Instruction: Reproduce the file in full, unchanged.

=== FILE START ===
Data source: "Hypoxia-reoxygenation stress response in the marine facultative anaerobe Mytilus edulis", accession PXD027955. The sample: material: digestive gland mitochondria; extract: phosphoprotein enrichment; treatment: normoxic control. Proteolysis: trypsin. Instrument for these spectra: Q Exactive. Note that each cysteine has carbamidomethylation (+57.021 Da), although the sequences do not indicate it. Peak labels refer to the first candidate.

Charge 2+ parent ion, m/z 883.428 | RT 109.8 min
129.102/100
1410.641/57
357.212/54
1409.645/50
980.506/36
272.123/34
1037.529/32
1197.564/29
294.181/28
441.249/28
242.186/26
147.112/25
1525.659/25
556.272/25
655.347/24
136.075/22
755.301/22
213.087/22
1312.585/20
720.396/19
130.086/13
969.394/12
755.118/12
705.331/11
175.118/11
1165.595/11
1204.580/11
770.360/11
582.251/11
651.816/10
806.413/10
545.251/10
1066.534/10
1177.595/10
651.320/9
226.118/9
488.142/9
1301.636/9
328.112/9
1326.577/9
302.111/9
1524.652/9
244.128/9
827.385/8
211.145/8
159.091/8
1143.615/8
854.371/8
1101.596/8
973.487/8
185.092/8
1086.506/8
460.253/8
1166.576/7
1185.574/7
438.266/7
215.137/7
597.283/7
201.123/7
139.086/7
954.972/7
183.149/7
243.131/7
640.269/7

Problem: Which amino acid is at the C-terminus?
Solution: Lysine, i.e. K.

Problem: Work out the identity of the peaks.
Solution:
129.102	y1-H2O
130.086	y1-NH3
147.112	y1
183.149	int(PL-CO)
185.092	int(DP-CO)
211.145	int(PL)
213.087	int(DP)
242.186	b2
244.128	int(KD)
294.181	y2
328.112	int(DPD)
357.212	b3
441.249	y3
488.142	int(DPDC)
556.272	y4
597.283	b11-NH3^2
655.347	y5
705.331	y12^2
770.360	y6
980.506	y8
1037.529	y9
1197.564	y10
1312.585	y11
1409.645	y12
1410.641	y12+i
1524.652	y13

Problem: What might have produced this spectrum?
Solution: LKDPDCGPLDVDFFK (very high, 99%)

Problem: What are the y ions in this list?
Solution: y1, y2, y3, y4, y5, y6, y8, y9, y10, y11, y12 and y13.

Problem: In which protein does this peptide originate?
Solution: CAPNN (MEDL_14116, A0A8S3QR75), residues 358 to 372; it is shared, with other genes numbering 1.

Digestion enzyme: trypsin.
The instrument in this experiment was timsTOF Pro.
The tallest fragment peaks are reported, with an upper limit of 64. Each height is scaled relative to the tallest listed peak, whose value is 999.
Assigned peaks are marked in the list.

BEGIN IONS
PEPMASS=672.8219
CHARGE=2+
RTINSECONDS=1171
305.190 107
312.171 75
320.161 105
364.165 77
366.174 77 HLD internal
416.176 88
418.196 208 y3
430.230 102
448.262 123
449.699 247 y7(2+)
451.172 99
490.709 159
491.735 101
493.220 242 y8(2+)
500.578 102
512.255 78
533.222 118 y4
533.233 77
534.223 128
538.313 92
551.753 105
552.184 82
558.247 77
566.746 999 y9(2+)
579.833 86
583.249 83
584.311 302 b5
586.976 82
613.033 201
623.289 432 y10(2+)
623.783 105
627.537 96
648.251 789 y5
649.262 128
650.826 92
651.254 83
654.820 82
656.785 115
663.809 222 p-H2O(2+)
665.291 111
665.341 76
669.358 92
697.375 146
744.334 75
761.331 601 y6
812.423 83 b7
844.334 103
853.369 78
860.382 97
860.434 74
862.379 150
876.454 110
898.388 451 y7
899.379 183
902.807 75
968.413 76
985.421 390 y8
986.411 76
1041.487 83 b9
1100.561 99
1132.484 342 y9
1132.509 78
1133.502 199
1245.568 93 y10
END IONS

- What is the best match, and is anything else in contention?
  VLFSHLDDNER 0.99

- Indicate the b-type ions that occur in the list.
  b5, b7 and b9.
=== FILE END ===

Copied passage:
Data source: "Hypoxia-reoxygenation stress response in the marine facultative anaerobe Mytilus edulis", accession PXD027955. The sample: material: digestive gland mitochondria; extract: phosphoprotein enrichment; treatment: normoxic control. Proteolysis: trypsin. Instrument for these spectra: Q Exactive. Note that each cysteine has carbamidomethylation (+57.021 Da), although the sequences do not indicate it. Peak labels refer to the first candidate.

Charge 2+ parent ion, m/z 883.428 | RT 109.8 min
129.102/100
1410.641/57
357.212/54
1409.645/50
980.506/36
272.123/34
1037.529/32
1197.564/29
294.181/28
441.249/28
242.186/26
147.112/25
1525.659/25
556.272/25
655.347/24
136.075/22
755.301/22
213.087/22
1312.585/20
720.396/19
130.086/13
969.394/12
755.118/12
705.331/11
175.118/11
1165.595/11
1204.580/11
770.360/11
582.251/11
651.816/10
806.413/10
545.251/10
1066.534/10
1177.595/10
651.320/9
226.118/9
488.142/9
1301.636/9
328.112/9
1326.577/9
302.111/9
1524.652/9
244.128/9
827.385/8
211.145/8
159.091/8
1143.615/8
854.371/8
1101.596/8
973.487/8
185.092/8
1086.506/8
460.253/8
1166.576/7
1185.574/7
438.266/7
215.137/7
597.283/7
201.123/7
139.086/7
954.972/7
183.149/7
243.131/7
640.269/7

Problem: Which amino acid is at the C-terminus?
Solution: Lysine, i.e. K.

Problem: Work out the identity of the peaks.
Solution:
129.102	y1-H2O
130.086	y1-NH3
147.112	y1
183.149	int(PL-CO)
185.092	int(DP-CO)
211.145	int(PL)
213.087	int(DP)
242.186	b2
244.128	int(KD)
294.181	y2
328.112	int(DPD)
357.212	b3
441.249	y3
488.142	int(DPDC)
556.272	y4
597.283	b11-NH3^2
655.347	y5
705.331	y12^2
770.360	y6
980.506	y8
1037.529	y9
1197.564	y10
1312.585	y11
1409.645	y12
1410.641	y12+i
1524.652	y13

Problem: What might have produced this spectrum?
Solution: LKDPDCGPLDVDFFK (very high, 99%)

Problem: What are the y ions in this list?
Solution: y1, y2, y3, y4, y5, y6, y8, y9, y10, y11, y12 and y13.

Problem: In which protein does this peptide originate?
Solution: CAPNN (MEDL_14116, A0A8S3QR75), residues 358 to 372; it is shared, with other genes numbering 1.

Digestion enzyme: trypsin.
The instrument in this experiment was timsTOF Pro.
The tallest fragment peaks are reported, with an upper limit of 64. Each height is scaled relative to the tallest listed peak, whose value is 999.
Assigned peaks are marked in the list.

BEGIN IONS
PEPMASS=672.8219
CHARGE=2+
RTINSECONDS=1171
305.190 107
312.171 75
320.161 105
364.165 77
366.174 77 HLD internal
416.176 88
418.196 208 y3
430.230 102
448.262 123
449.699 247 y7(2+)
451.172 99
490.709 159
491.735 101
493.220 242 y8(2+)
500.578 102
512.255 78
533.222 118 y4
533.233 77
534.223 128
538.313 92
551.753 105
552.184 82
558.247 77
566.746 999 y9(2+)
579.833 86
583.249 83
584.311 302 b5
586.976 82
613.033 201
623.289 432 y10(2+)
623.783 105
627.537 96
648.251 789 y5
649.262 128
650.826 92
651.254 83
654.820 82
656.785 115
663.809 222 p-H2O(2+)
665.291 111
665.341 76
669.358 92
697.375 146
744.334 75
761.331 601 y6
812.423 83 b7
844.334 103
853.369 78
860.382 97
860.434 74
862.379 150
876.454 110
898.388 451 y7
899.379 183
902.807 75
968.413 76
985.421 390 y8
986.411 76
1041.487 83 b9
1100.561 99
1132.484 342 y9
1132.509 78
1133.502 199
1245.568 93 y10
END IONS

- What is the best match, and is anything else in contention?
  VLFSHLDDNER 0.99

- Indicate the b-type ions that occur in the list.
  b5, b7 and b9.